Thursday, 11 September 2014

VISION BUILT ON DELUSION (PART II)

Written By: "JM"

When the Muskrat Falls story is fully written, the date July 22, 2013 may be given prominence as one of those pivotal moments when Nalcor management ought to have counselled the political leadership to change course on its strategy for Muskrat Falls. 

On the morning of that day, the Utility and Rates Board of Nova Scotia (UARB) rejected Emera’s application for approval of the Maritime Link (ML) stating the deal had to be sweetened by $700 million to $1.4 billion (Net Present Value); otherwise the construction of the Link would fail as the lowest cost option for that Province.  

That same afternoon, the Nalcor CEO was advised that Hydro Quebec (HQ) had filed a declaratory judgment in the Quebec Superior Court requesting clarification on the interpretation of the 1969 Power Contract. The contract clauses requiring interpretation by the courts initially appeared routine, perhaps even innocuous in nature.  However, this challenge threatens the very foundation of the Muskrat Falls business case. 

Nalcor later surrendered to the entirely predictable demands of the UARB in a revised offer called the “Energy Access Agreement” (EAA) which committed virtually all Newfoundland and Labrador’s surplus power to that Province at a price set by auction in the New England States.  This capitulation by Nalcor secured one of the pre-requisites for the Federal Loan Guarantee.  However, in doing so, Nalcor precluded the future allocation of firm power and energy from Muskrat Falls from use for new industrial requirements in Labrador. It also undermined an early argument used to justify the project.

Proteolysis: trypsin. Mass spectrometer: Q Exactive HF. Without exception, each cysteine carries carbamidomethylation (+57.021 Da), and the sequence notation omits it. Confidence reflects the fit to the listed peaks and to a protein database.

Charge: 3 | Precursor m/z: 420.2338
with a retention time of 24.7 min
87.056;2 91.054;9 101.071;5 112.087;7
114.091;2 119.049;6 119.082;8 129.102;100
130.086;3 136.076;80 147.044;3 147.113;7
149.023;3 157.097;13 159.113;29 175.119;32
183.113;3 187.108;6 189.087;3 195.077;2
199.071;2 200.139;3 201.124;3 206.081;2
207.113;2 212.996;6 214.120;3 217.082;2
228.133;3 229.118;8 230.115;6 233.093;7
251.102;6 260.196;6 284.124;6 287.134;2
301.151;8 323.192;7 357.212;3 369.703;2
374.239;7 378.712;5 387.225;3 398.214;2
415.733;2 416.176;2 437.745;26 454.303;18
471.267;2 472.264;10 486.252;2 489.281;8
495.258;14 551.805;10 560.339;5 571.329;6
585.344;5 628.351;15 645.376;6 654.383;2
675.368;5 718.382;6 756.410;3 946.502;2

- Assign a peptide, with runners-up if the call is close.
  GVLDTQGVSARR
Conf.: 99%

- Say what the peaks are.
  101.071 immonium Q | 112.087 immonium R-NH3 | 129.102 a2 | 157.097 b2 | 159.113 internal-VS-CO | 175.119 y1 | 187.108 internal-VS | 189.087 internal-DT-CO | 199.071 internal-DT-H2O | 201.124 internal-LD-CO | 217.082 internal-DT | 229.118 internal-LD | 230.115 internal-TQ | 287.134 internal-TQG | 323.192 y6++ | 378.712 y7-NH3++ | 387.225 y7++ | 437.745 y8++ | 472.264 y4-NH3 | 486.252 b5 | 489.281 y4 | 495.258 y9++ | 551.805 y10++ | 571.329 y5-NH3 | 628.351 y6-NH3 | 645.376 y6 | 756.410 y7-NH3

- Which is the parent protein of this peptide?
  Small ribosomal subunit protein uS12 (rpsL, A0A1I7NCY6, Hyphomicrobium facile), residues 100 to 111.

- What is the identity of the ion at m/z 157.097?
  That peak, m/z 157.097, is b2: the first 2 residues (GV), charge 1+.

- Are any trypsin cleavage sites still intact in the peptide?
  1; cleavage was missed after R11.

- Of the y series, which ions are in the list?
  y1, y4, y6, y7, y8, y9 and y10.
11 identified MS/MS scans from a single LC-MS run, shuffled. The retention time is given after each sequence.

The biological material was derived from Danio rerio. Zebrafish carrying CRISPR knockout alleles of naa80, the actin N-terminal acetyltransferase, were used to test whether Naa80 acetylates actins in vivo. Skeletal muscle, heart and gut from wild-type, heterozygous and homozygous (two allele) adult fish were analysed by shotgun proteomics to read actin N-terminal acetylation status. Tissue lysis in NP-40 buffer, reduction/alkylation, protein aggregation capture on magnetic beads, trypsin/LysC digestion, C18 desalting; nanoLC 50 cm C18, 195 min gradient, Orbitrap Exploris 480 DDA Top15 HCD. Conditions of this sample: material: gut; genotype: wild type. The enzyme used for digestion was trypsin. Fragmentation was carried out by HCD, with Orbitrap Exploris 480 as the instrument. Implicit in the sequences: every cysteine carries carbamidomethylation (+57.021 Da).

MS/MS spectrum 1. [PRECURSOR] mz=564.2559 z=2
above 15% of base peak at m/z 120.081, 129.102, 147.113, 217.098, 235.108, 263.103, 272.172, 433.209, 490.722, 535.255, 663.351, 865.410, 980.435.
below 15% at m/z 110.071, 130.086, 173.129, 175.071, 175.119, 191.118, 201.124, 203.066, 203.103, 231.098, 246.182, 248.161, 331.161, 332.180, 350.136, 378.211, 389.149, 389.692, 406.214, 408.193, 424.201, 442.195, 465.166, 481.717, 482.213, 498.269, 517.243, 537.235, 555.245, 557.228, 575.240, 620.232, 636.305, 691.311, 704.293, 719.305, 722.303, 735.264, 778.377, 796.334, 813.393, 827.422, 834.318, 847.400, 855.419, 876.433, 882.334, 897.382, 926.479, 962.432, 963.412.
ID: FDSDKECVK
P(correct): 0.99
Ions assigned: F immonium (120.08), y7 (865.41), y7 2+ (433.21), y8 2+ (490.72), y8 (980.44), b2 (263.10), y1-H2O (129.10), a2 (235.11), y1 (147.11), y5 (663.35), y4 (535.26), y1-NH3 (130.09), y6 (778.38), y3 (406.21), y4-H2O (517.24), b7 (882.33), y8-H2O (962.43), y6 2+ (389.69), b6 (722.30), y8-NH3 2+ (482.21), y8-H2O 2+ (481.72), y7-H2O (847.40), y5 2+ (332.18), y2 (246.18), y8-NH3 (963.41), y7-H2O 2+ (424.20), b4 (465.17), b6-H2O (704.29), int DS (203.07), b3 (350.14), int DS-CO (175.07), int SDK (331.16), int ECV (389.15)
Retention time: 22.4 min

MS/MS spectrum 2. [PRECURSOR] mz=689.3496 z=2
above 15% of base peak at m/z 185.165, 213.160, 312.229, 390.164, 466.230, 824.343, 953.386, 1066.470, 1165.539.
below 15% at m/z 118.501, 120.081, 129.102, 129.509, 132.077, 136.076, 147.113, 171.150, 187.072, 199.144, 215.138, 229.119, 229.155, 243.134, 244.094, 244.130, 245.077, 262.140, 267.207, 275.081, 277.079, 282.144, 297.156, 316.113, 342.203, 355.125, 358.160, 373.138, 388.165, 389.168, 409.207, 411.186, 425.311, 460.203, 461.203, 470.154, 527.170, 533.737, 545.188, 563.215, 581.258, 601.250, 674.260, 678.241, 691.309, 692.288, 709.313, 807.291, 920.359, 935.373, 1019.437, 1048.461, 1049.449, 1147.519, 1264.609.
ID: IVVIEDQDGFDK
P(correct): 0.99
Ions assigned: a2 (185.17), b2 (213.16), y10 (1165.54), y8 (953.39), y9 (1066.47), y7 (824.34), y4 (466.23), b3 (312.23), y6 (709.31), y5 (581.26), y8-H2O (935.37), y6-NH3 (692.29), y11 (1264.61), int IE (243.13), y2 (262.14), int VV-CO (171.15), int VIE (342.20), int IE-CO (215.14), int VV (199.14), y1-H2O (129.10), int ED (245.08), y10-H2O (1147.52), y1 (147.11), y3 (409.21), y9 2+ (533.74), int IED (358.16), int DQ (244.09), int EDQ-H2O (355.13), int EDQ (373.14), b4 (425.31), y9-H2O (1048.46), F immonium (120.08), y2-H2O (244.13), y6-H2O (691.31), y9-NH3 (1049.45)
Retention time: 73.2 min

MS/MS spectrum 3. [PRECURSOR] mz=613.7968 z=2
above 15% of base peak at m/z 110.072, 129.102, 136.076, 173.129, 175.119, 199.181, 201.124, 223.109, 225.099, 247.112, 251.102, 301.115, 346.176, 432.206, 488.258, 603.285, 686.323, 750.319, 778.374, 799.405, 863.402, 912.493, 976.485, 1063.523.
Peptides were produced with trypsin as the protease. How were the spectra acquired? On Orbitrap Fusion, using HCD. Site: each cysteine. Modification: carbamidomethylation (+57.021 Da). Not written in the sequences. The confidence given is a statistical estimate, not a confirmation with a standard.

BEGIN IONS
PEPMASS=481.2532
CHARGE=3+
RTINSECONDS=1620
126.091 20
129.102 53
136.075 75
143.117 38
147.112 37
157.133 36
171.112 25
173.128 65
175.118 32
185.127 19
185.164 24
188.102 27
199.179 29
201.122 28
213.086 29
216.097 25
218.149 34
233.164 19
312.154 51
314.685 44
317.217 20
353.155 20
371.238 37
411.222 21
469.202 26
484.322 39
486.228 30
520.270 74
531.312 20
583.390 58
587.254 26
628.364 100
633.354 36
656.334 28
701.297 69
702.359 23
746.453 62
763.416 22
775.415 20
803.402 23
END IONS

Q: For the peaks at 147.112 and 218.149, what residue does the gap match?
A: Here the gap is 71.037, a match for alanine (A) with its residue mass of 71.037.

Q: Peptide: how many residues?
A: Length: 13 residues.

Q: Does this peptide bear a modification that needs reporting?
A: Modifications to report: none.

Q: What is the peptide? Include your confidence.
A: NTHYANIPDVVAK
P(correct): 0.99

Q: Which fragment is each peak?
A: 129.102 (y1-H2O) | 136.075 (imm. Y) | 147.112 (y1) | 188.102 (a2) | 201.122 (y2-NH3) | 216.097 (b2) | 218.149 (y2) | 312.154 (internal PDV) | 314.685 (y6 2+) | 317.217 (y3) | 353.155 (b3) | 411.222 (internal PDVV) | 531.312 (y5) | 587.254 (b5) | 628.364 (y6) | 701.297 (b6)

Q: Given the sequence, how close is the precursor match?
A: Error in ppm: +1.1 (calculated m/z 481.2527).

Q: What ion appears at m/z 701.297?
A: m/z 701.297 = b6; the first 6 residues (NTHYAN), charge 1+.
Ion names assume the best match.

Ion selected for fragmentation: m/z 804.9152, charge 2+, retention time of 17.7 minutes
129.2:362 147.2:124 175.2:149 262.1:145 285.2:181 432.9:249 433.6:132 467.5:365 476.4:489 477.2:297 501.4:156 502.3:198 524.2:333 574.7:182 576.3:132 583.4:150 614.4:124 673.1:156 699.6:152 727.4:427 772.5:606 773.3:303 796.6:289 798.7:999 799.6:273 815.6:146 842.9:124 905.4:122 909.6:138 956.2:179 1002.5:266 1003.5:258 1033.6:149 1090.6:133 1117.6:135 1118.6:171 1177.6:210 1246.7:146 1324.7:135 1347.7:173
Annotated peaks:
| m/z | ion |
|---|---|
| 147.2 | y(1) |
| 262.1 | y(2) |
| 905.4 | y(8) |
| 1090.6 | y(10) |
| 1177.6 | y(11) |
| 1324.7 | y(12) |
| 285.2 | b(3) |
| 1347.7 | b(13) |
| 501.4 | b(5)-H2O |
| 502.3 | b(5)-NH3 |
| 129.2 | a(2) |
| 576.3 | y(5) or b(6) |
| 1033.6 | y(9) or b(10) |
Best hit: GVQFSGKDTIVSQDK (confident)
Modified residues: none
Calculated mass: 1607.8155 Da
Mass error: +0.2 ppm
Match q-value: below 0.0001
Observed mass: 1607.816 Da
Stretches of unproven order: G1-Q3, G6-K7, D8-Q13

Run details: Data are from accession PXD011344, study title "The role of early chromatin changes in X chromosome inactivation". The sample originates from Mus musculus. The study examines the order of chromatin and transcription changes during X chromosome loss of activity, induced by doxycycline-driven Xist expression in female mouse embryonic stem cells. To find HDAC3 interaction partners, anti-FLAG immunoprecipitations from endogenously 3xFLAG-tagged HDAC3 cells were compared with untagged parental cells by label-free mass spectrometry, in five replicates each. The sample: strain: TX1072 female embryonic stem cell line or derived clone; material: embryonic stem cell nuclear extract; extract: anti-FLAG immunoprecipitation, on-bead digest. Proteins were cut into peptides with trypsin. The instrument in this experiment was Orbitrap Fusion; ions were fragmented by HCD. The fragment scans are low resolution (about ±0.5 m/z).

It bears stating that Nalcor did not even possess the wherewithal to negotiate a basement selling price, matching the minimum value the UARB sought in its analysis of Nova Scotia’s lowest cost option.  It is a critical error; one that will cost NL taxpayers dearly should New England prices further deflate due to the continued expansion of the US shale gas industry. 
Is it any wonder that Nova Scotia opposition to the project has been silenced?